1. Calculate what you need. Start by calculating the amount you will need to borrow for school. How much is your school charging for the full tuition? How much will you need for living expenses? This is key information that can filter out those with minimum or maximum loan amounts which are unsuitable.
      2. Check federal loans as well. You may be able to apply for federal student loans which can fully or partially cover your tuition. Apply for federal student aid and Grad PLUS Loans to compare both federal and private loans and pick the option or combination of options best for you.
      3. Choose a couple of lenders. Narrow down your focus to a couple of private lenders and submit applications. When narrowing down, compare everything from interest rates to term lengths, repayment plans and extra perks. Rule out any which have unsuitable terms for you or those which simply don’t appeal to you.
      4. Choose your lender and accept an offer. Choose the best rate and deal for your situation and accept an offer from that lender.

      Graduate loan FAQs

      Graduate loan FAQs

      It depends. It’s not a secret that going to graduate school — let alone undergraduate and graduate school — is expensive. However, depending on your career trajectory, you may earn more income starting out after graduation with an MBA or grad degree than you would with just an undergraduate degree.

      Deferring your payments while in school can be a life-saver if you are struggling to afford repayments while in education. Most lenders automatically defer your payments while you’re in school, but will require payment six months after graduation, if you stop attending college or drop below half-time enrollment.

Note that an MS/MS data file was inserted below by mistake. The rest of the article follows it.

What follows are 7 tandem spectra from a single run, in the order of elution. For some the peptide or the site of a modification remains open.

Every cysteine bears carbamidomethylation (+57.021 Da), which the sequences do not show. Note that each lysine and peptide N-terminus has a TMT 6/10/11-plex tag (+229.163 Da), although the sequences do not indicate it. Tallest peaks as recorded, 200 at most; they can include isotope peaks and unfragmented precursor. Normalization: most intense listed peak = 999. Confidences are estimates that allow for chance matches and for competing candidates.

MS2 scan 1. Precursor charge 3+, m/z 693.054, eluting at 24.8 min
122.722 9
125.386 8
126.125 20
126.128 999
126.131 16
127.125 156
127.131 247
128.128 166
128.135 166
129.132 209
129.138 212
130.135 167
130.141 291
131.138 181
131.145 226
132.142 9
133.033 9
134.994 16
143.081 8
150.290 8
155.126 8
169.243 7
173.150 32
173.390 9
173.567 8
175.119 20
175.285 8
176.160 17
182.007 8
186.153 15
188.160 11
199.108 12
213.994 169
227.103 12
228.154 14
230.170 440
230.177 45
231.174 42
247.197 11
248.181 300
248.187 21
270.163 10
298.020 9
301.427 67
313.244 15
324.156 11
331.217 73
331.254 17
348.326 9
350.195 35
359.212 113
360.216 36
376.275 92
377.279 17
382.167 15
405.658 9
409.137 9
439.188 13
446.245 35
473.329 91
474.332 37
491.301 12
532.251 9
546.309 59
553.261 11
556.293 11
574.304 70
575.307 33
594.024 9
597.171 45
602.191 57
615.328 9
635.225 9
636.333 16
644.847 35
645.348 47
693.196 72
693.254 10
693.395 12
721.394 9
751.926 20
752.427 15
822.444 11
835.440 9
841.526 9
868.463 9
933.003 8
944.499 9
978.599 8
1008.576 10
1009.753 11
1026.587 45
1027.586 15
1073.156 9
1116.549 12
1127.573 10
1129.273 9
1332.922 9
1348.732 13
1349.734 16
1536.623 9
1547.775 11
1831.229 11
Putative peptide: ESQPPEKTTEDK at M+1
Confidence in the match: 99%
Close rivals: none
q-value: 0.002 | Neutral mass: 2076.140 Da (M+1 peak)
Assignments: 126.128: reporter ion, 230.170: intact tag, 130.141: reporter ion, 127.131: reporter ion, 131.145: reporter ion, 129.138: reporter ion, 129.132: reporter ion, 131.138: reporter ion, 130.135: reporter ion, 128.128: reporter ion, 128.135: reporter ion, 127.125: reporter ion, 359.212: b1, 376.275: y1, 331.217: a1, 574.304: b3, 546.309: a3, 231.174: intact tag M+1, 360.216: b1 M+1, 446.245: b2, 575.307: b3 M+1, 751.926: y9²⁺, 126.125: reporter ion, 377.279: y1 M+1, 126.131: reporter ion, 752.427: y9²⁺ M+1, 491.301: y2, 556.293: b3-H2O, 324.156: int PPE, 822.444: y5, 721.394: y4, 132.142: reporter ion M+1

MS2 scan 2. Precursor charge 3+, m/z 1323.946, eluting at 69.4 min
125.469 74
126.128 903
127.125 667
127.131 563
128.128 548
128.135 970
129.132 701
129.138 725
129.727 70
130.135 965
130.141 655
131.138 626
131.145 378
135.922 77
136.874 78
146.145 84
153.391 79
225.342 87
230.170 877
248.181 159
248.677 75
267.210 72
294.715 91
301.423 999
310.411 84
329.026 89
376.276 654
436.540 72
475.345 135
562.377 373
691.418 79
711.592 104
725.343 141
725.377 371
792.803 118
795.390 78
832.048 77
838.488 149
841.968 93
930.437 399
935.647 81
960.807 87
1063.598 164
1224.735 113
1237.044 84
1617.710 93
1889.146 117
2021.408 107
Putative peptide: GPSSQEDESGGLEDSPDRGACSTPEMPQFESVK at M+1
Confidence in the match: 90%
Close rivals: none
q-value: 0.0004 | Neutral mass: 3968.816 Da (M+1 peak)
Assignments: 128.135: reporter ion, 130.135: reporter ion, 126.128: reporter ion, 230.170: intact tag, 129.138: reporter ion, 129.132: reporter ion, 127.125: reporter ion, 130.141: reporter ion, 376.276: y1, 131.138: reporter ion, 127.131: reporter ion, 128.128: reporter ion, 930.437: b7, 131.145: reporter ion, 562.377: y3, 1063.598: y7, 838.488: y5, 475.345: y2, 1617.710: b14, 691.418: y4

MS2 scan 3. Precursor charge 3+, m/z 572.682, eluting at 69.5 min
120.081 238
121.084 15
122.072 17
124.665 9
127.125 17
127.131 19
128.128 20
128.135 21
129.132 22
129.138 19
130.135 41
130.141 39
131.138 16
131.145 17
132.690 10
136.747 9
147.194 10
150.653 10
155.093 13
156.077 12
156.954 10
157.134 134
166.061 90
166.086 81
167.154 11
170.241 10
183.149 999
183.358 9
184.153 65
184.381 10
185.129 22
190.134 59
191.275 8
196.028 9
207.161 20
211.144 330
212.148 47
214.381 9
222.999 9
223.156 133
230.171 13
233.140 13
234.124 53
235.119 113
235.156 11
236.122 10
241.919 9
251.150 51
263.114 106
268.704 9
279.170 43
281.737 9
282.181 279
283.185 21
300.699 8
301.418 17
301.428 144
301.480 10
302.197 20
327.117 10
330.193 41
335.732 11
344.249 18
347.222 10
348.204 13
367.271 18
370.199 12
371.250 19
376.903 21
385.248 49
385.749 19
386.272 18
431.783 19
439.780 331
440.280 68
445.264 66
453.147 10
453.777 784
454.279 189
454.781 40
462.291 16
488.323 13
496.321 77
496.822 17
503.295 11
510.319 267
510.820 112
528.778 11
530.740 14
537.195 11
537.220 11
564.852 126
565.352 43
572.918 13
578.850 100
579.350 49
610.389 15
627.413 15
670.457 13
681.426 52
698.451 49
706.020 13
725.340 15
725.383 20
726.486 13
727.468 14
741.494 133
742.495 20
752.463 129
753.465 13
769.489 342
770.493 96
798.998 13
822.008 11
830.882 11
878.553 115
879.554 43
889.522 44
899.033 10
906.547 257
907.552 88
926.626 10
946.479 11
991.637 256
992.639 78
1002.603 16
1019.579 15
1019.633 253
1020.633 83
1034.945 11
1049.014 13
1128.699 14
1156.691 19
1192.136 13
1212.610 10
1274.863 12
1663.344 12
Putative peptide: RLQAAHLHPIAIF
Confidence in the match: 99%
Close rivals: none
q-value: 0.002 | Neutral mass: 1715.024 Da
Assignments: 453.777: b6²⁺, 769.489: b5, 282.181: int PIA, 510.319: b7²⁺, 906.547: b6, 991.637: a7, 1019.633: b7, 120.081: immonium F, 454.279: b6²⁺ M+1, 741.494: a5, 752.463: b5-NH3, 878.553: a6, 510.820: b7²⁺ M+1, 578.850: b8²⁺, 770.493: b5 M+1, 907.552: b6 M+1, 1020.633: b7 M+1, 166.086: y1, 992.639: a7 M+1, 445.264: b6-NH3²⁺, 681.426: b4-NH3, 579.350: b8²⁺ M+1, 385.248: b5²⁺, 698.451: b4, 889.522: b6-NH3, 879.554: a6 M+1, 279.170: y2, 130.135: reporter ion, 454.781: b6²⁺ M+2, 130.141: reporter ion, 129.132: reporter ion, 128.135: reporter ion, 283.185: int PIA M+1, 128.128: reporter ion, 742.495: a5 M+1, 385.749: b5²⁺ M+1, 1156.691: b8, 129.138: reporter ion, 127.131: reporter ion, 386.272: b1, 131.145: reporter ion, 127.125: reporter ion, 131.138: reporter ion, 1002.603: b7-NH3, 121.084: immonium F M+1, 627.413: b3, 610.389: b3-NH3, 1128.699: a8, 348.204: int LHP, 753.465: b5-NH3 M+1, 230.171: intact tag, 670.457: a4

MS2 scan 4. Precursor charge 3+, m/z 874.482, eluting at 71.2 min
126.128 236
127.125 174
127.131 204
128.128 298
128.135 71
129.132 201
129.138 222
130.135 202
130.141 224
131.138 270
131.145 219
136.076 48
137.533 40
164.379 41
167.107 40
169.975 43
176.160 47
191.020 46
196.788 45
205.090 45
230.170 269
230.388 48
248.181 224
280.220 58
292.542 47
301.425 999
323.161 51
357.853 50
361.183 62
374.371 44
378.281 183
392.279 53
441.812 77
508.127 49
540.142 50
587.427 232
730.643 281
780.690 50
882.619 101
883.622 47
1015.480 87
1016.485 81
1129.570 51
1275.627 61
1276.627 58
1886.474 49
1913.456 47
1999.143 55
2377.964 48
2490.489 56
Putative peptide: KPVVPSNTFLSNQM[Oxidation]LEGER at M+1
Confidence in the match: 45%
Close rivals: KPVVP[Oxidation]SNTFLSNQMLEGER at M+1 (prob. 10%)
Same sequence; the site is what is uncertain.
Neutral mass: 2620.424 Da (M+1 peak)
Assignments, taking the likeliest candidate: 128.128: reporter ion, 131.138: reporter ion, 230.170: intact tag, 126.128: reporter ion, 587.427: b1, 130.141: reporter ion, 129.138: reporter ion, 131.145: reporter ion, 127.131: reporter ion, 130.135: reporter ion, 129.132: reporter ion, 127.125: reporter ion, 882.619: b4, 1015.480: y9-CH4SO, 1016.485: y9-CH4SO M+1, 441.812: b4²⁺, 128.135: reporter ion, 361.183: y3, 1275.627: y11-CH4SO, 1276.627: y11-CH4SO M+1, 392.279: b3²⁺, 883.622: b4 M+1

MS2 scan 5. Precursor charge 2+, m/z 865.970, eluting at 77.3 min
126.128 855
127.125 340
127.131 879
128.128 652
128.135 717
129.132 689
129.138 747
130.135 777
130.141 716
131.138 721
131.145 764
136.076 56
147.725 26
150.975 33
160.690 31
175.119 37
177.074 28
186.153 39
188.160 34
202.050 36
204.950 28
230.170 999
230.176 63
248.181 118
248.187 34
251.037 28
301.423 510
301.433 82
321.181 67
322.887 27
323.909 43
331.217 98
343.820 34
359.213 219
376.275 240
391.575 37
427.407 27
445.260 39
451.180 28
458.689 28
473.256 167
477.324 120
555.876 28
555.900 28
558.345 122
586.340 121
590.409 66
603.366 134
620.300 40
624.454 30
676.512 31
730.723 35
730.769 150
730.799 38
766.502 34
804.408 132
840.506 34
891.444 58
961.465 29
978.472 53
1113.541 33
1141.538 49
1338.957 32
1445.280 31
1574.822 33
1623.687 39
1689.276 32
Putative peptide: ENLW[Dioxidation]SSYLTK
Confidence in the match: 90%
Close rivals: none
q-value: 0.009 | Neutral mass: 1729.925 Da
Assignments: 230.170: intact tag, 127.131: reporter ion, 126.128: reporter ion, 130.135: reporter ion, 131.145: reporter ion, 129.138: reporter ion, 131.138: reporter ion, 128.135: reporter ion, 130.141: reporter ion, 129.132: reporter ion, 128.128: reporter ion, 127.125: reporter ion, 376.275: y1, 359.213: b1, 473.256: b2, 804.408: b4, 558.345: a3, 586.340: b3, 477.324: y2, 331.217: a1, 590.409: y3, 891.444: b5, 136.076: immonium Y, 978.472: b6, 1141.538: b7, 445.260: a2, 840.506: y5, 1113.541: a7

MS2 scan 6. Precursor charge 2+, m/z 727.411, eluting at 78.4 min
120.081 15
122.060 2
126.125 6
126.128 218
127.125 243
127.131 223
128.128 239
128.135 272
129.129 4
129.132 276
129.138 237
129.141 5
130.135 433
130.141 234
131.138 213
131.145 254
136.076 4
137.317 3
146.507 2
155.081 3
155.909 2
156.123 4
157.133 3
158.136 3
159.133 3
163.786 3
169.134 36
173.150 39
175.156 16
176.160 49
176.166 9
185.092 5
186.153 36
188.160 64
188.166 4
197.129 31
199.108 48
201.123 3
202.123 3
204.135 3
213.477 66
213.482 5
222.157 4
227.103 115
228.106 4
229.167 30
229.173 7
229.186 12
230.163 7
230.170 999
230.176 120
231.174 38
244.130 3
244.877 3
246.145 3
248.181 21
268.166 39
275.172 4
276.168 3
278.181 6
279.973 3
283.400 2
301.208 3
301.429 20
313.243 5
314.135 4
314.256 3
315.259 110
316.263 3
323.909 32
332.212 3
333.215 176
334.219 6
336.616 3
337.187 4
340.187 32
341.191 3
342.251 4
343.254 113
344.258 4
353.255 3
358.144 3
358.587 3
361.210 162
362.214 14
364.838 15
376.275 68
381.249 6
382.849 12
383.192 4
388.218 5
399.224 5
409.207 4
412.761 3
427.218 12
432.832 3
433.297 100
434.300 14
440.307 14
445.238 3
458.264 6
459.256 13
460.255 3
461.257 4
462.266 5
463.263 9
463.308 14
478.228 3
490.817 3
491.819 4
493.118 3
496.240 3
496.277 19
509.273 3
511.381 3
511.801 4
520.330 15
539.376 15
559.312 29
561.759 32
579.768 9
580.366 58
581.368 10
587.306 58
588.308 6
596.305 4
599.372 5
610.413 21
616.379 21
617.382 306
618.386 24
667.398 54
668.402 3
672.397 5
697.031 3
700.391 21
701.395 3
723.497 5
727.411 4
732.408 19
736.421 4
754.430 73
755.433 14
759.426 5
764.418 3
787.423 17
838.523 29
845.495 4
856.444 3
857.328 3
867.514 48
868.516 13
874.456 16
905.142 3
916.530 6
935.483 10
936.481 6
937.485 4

Taking out an MBA loan is just one way to fund business school tuition. There are some other alternatives including MBA fellowships or scholarships. 

      Sometimes your employer will be able to provide aid for business school. This usually occurs in one of two ways. Your employer can cover the cost in return for a set number of working years after school. This is called employer sponsorship. Alternatively, your employer may offer MBA reimbursement which typically offers a few thousand dollars towards education expenses.  

      We welcome your feedback on this article and would love to hear about your experience with the student loans we recommend. Contact us at with comments or questions.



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      Reviewed by

      • Courtney Mihocik
        Courtney Mihocik
        Loans Editor

        Courtney Mihocik is an editor at The Simple Dollar who specializes in personal loans, student loans, auto loans, and debt consolidation loans. She is a former writer and contributing editor to,, and elsewhere.